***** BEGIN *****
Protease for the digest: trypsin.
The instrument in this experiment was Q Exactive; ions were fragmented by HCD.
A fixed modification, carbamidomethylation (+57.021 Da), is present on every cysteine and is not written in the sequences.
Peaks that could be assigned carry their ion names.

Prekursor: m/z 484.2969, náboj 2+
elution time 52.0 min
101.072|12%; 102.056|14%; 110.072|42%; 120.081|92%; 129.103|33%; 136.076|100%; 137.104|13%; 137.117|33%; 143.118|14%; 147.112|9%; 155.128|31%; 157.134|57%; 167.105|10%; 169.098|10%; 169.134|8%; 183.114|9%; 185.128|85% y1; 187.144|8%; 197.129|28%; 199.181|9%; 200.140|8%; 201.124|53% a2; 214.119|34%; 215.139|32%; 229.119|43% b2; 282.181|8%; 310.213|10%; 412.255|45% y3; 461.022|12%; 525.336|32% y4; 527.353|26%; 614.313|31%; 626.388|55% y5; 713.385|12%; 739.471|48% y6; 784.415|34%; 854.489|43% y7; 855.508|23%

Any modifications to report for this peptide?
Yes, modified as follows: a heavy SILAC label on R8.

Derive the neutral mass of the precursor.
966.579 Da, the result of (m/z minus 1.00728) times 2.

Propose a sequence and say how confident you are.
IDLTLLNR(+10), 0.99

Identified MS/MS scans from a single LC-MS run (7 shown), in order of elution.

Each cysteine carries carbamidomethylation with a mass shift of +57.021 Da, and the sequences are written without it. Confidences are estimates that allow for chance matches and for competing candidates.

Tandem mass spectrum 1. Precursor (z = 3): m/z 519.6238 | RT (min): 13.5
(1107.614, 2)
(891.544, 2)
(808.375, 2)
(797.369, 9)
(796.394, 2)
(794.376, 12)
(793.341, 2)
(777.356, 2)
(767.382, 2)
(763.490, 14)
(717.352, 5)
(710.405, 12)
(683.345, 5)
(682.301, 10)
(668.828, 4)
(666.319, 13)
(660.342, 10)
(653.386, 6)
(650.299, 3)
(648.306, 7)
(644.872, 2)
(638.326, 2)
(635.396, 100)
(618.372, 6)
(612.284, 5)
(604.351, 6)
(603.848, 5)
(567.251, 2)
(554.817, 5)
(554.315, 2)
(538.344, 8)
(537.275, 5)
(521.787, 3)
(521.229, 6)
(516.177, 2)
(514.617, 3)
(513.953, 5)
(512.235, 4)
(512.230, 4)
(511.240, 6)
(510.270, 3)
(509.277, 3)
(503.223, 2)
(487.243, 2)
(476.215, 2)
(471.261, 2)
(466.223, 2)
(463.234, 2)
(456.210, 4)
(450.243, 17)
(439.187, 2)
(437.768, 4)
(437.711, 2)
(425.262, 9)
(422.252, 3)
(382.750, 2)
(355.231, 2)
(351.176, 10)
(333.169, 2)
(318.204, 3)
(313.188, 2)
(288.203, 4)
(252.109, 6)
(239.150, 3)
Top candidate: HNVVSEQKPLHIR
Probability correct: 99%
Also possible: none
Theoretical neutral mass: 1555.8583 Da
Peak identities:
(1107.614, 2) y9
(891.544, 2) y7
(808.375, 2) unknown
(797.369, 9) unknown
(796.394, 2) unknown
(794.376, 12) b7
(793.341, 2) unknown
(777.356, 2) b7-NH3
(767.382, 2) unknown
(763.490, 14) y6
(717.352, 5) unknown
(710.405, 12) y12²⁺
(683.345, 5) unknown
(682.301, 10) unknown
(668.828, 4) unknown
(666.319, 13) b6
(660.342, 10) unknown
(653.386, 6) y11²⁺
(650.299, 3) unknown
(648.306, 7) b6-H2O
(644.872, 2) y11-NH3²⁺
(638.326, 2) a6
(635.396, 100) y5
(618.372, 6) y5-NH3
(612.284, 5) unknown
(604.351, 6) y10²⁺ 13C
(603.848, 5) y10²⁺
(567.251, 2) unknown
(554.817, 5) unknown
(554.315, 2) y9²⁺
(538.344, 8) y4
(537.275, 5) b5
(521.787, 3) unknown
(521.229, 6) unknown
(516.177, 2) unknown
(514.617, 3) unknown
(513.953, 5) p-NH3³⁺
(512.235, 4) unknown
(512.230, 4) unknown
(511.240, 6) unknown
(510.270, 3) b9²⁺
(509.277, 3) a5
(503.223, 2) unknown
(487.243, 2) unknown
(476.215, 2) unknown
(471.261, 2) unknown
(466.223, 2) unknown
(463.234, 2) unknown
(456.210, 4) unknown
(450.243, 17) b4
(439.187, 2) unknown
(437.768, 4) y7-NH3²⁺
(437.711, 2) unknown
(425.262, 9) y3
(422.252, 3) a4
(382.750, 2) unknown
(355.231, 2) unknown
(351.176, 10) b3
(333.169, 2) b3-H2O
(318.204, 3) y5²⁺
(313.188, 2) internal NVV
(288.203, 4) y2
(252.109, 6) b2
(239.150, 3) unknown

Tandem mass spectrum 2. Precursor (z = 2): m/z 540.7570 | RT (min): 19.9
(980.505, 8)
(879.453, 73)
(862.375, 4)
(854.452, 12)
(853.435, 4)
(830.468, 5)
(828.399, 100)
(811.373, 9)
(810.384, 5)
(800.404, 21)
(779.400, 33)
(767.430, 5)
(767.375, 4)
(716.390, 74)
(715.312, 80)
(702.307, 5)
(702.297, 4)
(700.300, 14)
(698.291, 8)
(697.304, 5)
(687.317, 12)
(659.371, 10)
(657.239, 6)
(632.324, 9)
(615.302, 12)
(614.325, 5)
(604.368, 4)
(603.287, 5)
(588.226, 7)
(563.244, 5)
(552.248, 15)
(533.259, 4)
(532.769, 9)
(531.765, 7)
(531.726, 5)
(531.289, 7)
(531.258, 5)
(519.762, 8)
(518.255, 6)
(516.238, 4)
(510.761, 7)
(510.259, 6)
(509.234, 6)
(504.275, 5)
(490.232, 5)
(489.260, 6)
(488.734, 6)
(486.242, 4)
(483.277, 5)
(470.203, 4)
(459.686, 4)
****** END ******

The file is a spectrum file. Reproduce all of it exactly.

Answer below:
Protease for the digest: trypsin.
The instrument in this experiment was Q Exactive; ions were fragmented by HCD.
A fixed modification, carbamidomethylation (+57.021 Da), is present on every cysteine and is not written in the sequences.
Peaks that could be assigned carry their ion names.

Prekursor: m/z 484.2969, náboj 2+
elution time 52.0 min
101.072|12%; 102.056|14%; 110.072|42%; 120.081|92%; 129.103|33%; 136.076|100%; 137.104|13%; 137.117|33%; 143.118|14%; 147.112|9%; 155.128|31%; 157.134|57%; 167.105|10%; 169.098|10%; 169.134|8%; 183.114|9%; 185.128|85% y1; 187.144|8%; 197.129|28%; 199.181|9%; 200.140|8%; 201.124|53% a2; 214.119|34%; 215.139|32%; 229.119|43% b2; 282.181|8%; 310.213|10%; 412.255|45% y3; 461.022|12%; 525.336|32% y4; 527.353|26%; 614.313|31%; 626.388|55% y5; 713.385|12%; 739.471|48% y6; 784.415|34%; 854.489|43% y7; 855.508|23%

Any modifications to report for this peptide?
Yes, modified as follows: a heavy SILAC label on R8.

Derive the neutral mass of the precursor.
966.579 Da, the result of (m/z minus 1.00728) times 2.

Propose a sequence and say how confident you are.
IDLTLLNR(+10), 0.99

Identified MS/MS scans from a single LC-MS run (7 shown), in order of elution.

Each cysteine carries carbamidomethylation with a mass shift of +57.021 Da, and the sequences are written without it. Confidences are estimates that allow for chance matches and for competing candidates.

Tandem mass spectrum 1. Precursor (z = 3): m/z 519.6238 | RT (min): 13.5
(1107.614, 2)
(891.544, 2)
(808.375, 2)
(797.369, 9)
(796.394, 2)
(794.376, 12)
(793.341, 2)
(777.356, 2)
(767.382, 2)
(763.490, 14)
(717.352, 5)
(710.405, 12)
(683.345, 5)
(682.301, 10)
(668.828, 4)
(666.319, 13)
(660.342, 10)
(653.386, 6)
(650.299, 3)
(648.306, 7)
(644.872, 2)
(638.326, 2)
(635.396, 100)
(618.372, 6)
(612.284, 5)
(604.351, 6)
(603.848, 5)
(567.251, 2)
(554.817, 5)
(554.315, 2)
(538.344, 8)
(537.275, 5)
(521.787, 3)
(521.229, 6)
(516.177, 2)
(514.617, 3)
(513.953, 5)
(512.235, 4)
(512.230, 4)
(511.240, 6)
(510.270, 3)
(509.277, 3)
(503.223, 2)
(487.243, 2)
(476.215, 2)
(471.261, 2)
(466.223, 2)
(463.234, 2)
(456.210, 4)
(450.243, 17)
(439.187, 2)
(437.768, 4)
(437.711, 2)
(425.262, 9)
(422.252, 3)
(382.750, 2)
(355.231, 2)
(351.176, 10)
(333.169, 2)
(318.204, 3)
(313.188, 2)
(288.203, 4)
(252.109, 6)
(239.150, 3)
Top candidate: HNVVSEQKPLHIR
Probability correct: 99%
Also possible: none
Theoretical neutral mass: 1555.8583 Da
Peak identities:
(1107.614, 2) y9
(891.544, 2) y7
(808.375, 2) unknown
(797.369, 9) unknown
(796.394, 2) unknown
(794.376, 12) b7
(793.341, 2) unknown
(777.356, 2) b7-NH3
(767.382, 2) unknown
(763.490, 14) y6
(717.352, 5) unknown
(710.405, 12) y12²⁺
(683.345, 5) unknown
(682.301, 10) unknown
(668.828, 4) unknown
(666.319, 13) b6
(660.342, 10) unknown
(653.386, 6) y11²⁺
(650.299, 3) unknown
(648.306, 7) b6-H2O
(644.872, 2) y11-NH3²⁺
(638.326, 2) a6
(635.396, 100) y5
(618.372, 6) y5-NH3
(612.284, 5) unknown
(604.351, 6) y10²⁺ 13C
(603.848, 5) y10²⁺
(567.251, 2) unknown
(554.817, 5) unknown
(554.315, 2) y9²⁺
(538.344, 8) y4
(537.275, 5) b5
(521.787, 3) unknown
(521.229, 6) unknown
(516.177, 2) unknown
(514.617, 3) unknown
(513.953, 5) p-NH3³⁺
(512.235, 4) unknown
(512.230, 4) unknown
(511.240, 6) unknown
(510.270, 3) b9²⁺
(509.277, 3) a5
(503.223, 2) unknown
(487.243, 2) unknown
(476.215, 2) unknown
(471.261, 2) unknown
(466.223, 2) unknown
(463.234, 2) unknown
(456.210, 4) unknown
(450.243, 17) b4
(439.187, 2) unknown
(437.768, 4) y7-NH3²⁺
(437.711, 2) unknown
(425.262, 9) y3
(422.252, 3) a4
(382.750, 2) unknown
(355.231, 2) unknown
(351.176, 10) b3
(333.169, 2) b3-H2O
(318.204, 3) y5²⁺
(313.188, 2) internal NVV
(288.203, 4) y2
(252.109, 6) b2
(239.150, 3) unknown

Tandem mass spectrum 2. Precursor (z = 2): m/z 540.7570 | RT (min): 19.9
(980.505, 8)
(879.453, 73)
(862.375, 4)
(854.452, 12)
(853.435, 4)
(830.468, 5)
(828.399, 100)
(811.373, 9)
(810.384, 5)
(800.404, 21)
(779.400, 33)
(767.430, 5)
(767.375, 4)
(716.390, 74)
(715.312, 80)
(702.307, 5)
(702.297, 4)
(700.300, 14)
(698.291, 8)
(697.304, 5)
(687.317, 12)
(659.371, 10)
(657.239, 6)
(632.324, 9)
(615.302, 12)
(614.325, 5)
(604.368, 4)
(603.287, 5)
(588.226, 7)
(563.244, 5)
(552.248, 15)
(533.259, 4)
(532.769, 9)
(531.765, 7)
(531.726, 5)
(531.289, 7)
(531.258, 5)
(519.762, 8)
(518.255, 6)
(516.238, 4)
(510.761, 7)
(510.259, 6)
(509.234, 6)
(504.275, 5)
(490.232, 5)
(489.260, 6)
(488.734, 6)
(486.242, 4)
(483.277, 5)
(470.203, 4)
(459.686, 4)